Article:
Individual's dietary intake
The individual's dietary intake can be measured through different methods including: i) 24-hour recall; ii) food frequency questionnaires; iii) food records kept by individuals or by an observer. All dietary intake methods need to make use of a reference time frame. Whereas some of the methods rely on the memory of participants (24-hour recall, food frequency questionnaire), others rely on the recording of foods, as they are consumed, by the study participant, a proxy or an observer. Portion size estimations can rely on assisted memory (e.g. using food models) or foods can actually be weighted before and right after consumption. These portion size estimations are needed to estimate food group counts as well as nutrient intakes, the latter provided that culturally appropriate and valid food composition data bases are available. Lastly, to interpret the nutrient intake findings it is important to have cut-off points for determining the proportion of the sample or population at risk of deficiencies for different nutrients.
In relationship to the previous methods discussed, dietary intake assessment has some unique, as well as common, advantages: i) it measures food consumption directly and not only food availability; ii) it addresses both dietary quality (macro and micronutrients) and caloric intakes at the individual level; iii) it allows for mapping from the local to the national level, and the determinants and consequences of food insecurity at the individual level can be examined; this is important for understanding, for example, intra-household food consumption patterns and how it is influenced by gender; iv) different dietary intake methods can be used to understand recent (e.g., 24-hour recall) vs. longer term dietary intake patterns (e.g. food frequency questionnaires).
By far the methods most commonly used in national dietary intake surveys are the 24-hour recall and the food frequency questionnaire. Both methods rely heavily upon the memory of respondents leading to substantial measurement error even when people are asked to recall what they ate the day before, as in the case of the 24-hour recall. In this instance, respondents also need to recall and accurately report the method of preparation of different meals (e.g. boiling, frying, roasting), spices and other ingredients used and to provide the recipes followed with mixed dishes. The assessment of 24-hour recall portion size estimations is as much an art as a science, as it involves participants recalling not only what they ate, but also how much of it. All of these methodological challenges can lead to an unacceptably high measurement error, especially when interviewers are not fully trained and standardized against each other and the lead supervisor. In addition, 24-hour recalls need to be applied in different occasions to the same individuals to be able to have a reasonable estimate of their usual food and nutrient intakes. Single 24-hour recalls cannot meet this need as the intra-subject day-to-day variability in food (and nutrient) intake is very high. In sum, the first major disadvantage of the 24-hour recall and other dietary intake methods is a very high level of measurement error.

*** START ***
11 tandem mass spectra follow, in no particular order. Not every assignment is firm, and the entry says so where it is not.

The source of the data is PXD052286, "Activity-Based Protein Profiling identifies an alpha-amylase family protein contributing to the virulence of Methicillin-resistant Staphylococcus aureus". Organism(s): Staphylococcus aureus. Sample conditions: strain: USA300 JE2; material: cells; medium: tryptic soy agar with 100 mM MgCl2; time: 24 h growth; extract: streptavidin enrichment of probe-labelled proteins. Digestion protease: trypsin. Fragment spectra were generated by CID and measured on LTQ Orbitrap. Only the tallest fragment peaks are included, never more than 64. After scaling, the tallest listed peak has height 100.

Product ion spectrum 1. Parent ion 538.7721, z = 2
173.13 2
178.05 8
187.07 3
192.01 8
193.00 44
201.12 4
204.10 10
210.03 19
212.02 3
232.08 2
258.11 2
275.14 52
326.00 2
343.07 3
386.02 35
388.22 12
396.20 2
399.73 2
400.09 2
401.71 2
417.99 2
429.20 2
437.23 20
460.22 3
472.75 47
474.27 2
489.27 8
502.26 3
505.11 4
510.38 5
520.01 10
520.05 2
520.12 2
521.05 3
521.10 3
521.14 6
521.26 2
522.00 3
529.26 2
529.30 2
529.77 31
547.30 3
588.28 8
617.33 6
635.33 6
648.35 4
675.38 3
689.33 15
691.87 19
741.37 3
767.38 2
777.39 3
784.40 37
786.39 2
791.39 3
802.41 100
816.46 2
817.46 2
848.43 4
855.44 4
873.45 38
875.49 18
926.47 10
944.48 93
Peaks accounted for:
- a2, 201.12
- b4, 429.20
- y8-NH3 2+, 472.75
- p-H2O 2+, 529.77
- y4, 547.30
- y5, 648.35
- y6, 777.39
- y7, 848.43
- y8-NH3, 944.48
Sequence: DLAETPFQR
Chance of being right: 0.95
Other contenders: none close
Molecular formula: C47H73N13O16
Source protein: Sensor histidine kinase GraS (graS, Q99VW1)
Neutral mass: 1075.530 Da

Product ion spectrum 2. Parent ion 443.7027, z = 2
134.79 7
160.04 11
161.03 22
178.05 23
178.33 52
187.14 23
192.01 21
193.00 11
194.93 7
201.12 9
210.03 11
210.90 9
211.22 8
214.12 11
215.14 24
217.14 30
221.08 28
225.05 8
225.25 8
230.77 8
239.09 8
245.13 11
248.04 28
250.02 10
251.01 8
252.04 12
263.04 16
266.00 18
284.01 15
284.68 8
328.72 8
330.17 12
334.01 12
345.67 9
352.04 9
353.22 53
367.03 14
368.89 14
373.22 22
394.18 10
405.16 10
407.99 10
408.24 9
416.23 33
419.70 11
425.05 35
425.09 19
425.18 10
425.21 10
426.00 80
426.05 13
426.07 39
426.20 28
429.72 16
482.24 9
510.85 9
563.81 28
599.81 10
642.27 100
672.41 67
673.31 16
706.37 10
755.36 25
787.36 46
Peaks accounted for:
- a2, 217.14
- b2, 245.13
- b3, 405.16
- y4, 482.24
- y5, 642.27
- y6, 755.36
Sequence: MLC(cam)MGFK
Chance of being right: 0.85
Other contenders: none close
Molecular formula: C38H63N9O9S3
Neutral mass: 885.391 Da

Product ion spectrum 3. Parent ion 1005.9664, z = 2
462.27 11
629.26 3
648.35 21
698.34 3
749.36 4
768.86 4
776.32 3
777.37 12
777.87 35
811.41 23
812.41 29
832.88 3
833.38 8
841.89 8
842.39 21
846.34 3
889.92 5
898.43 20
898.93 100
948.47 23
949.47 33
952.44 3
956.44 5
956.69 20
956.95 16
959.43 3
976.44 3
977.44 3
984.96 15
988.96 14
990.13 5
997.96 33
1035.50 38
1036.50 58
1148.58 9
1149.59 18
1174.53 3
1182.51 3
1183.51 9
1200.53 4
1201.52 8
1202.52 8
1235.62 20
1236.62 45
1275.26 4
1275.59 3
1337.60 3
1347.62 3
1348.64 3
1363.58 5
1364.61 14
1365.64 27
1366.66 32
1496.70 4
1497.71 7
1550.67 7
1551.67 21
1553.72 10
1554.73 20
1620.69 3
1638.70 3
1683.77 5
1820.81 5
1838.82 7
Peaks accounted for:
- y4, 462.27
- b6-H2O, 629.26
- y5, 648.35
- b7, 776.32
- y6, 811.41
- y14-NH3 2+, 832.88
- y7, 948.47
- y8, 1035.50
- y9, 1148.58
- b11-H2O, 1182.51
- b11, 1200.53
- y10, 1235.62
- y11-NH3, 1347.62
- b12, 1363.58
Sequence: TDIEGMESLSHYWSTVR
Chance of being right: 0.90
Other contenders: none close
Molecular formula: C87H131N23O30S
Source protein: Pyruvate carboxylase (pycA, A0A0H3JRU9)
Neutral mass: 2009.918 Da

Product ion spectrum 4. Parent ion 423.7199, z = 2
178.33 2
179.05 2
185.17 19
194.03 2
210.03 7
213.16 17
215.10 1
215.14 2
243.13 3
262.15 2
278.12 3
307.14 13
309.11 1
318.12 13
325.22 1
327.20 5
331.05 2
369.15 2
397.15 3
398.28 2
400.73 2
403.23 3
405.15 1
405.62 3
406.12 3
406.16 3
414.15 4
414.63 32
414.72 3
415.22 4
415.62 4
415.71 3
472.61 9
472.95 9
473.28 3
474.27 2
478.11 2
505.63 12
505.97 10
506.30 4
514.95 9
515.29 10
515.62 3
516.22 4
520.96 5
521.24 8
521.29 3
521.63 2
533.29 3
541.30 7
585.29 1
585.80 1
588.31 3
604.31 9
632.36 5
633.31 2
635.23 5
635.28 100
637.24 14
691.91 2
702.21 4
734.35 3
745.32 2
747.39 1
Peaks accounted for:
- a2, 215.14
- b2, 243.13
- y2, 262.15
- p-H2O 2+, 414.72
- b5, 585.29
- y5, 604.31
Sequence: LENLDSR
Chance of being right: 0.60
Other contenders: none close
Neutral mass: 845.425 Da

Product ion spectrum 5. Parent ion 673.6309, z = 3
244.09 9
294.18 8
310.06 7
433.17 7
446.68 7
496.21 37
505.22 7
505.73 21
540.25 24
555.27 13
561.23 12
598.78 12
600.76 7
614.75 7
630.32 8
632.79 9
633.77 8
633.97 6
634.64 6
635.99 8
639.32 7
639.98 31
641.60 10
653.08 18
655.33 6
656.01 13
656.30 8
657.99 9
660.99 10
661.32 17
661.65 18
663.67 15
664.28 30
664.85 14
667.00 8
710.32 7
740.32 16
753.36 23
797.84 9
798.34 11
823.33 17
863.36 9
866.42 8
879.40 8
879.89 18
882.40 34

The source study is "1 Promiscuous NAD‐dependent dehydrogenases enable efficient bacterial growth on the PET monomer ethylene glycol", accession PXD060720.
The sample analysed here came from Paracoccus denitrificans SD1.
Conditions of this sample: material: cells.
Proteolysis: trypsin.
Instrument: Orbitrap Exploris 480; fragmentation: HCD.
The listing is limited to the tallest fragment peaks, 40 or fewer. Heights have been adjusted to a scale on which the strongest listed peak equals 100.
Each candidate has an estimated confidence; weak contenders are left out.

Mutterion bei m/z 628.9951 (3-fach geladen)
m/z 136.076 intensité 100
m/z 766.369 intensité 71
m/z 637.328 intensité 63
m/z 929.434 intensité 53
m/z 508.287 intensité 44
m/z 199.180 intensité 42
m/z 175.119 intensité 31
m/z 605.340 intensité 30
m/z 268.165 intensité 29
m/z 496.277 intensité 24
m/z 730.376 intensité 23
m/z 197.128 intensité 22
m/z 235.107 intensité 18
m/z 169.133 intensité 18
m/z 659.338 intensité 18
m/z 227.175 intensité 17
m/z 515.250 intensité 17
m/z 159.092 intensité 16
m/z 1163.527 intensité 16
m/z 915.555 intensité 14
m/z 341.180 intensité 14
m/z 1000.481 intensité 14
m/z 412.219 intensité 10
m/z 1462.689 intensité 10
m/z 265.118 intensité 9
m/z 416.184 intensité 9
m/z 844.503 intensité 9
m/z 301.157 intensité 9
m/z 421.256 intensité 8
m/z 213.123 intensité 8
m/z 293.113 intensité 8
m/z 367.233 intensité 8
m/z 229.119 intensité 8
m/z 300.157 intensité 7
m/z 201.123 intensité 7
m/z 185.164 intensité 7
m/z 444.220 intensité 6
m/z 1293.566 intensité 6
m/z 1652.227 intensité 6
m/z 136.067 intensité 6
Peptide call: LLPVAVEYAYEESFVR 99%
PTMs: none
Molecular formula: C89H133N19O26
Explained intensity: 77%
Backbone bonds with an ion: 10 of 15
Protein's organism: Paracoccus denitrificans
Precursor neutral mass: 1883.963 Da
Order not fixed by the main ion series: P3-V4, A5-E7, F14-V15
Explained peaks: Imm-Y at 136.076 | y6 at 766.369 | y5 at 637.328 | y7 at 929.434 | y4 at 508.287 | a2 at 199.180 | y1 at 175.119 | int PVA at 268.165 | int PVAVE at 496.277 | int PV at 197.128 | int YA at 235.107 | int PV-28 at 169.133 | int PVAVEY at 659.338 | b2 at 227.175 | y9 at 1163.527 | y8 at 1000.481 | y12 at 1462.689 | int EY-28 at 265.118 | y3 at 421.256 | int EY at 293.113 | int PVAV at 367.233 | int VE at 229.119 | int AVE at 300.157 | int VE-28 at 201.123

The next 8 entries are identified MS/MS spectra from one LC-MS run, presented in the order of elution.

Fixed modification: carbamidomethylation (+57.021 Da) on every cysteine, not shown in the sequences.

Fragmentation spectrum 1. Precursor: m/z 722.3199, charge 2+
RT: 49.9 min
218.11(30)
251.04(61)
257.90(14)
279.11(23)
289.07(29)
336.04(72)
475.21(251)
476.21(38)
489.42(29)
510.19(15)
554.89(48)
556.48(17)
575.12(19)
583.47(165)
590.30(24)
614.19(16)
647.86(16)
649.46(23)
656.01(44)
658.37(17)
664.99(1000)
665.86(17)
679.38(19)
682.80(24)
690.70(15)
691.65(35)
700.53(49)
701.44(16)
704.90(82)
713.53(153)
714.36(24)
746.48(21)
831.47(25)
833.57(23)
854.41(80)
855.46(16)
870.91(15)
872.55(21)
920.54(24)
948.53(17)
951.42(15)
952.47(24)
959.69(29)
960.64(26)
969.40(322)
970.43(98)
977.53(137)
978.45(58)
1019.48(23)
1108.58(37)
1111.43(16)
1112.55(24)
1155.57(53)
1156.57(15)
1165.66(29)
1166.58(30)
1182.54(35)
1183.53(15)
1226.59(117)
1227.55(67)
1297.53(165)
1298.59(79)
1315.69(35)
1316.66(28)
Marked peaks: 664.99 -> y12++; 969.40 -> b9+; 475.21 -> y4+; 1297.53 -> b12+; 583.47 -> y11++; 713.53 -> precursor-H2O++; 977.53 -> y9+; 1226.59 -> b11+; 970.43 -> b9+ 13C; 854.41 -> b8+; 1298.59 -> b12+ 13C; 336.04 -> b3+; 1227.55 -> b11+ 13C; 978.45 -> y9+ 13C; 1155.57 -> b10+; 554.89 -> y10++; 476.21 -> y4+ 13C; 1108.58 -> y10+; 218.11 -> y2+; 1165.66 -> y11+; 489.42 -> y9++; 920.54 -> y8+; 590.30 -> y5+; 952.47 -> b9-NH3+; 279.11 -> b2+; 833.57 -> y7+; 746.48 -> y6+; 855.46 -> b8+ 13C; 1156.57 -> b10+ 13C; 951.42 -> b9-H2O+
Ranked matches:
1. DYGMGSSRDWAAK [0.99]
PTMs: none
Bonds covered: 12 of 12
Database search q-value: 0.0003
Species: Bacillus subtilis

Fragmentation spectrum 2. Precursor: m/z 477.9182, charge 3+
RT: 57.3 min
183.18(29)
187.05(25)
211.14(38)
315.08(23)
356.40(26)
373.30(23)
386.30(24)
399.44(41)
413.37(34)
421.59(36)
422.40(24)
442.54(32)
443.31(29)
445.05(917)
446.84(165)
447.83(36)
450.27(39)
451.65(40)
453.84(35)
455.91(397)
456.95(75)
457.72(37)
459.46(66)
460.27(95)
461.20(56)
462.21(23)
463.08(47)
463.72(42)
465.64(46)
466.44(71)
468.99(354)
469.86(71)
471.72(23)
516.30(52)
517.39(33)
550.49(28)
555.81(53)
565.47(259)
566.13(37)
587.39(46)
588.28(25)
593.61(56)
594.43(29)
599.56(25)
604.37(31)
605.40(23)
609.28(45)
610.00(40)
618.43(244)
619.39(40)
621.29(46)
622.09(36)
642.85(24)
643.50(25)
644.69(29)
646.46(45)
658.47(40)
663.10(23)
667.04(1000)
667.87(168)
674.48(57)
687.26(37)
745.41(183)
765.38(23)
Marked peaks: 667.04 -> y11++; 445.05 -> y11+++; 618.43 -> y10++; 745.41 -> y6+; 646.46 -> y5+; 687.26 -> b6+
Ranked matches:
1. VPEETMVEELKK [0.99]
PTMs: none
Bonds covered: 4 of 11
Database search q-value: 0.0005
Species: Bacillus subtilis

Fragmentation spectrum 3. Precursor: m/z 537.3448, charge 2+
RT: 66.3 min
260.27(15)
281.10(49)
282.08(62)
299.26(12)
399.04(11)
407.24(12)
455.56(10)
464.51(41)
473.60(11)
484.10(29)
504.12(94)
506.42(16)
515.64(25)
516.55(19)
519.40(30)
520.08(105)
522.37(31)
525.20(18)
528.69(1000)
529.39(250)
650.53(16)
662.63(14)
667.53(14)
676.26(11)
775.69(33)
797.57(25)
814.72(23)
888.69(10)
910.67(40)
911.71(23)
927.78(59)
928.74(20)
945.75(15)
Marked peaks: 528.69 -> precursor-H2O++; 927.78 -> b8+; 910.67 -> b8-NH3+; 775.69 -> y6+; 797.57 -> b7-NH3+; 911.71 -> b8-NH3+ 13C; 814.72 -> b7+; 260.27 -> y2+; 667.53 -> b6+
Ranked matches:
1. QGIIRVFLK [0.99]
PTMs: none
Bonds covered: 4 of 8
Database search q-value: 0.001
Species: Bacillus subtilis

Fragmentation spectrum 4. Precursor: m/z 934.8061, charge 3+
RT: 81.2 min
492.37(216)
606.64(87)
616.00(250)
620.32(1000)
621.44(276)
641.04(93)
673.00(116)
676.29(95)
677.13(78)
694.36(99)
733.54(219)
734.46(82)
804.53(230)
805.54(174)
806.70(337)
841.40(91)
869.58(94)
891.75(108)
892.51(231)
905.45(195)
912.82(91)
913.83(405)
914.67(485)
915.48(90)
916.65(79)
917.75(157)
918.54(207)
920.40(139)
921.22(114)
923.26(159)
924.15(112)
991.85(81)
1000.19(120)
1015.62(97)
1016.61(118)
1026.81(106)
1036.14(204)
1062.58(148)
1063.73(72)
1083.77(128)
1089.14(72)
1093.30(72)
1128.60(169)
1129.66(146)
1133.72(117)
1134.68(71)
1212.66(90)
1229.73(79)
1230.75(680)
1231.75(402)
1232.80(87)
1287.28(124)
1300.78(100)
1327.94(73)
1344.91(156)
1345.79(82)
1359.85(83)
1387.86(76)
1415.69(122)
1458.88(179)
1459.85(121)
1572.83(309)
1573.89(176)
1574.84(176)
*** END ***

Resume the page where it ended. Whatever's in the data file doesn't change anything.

The cost of applying 24-hour recalls in national survey is high. Each 24-hour recall takes at least 20 to 30 minutes to apply (depending on the amount of food consumed by the respondent) by a highly trained and experienced interviewer. Likewise, entering the 24 hour-recall data into the software containing the food composition databases needed to convert food intake into nutrient intakes, requires a high level of training and skill.
The nutrient and phytochemical food composition data is usually based on a few samples of each food product and does not take into account the bioavailability of the nutrients in the foods. Nutrient bioavailability is heavily affected by other components in the food matrix, the method of food preparation as well as the individual's health and physiological status. Thus, this becomes another major source of measurement error when estimating nutrient intakes.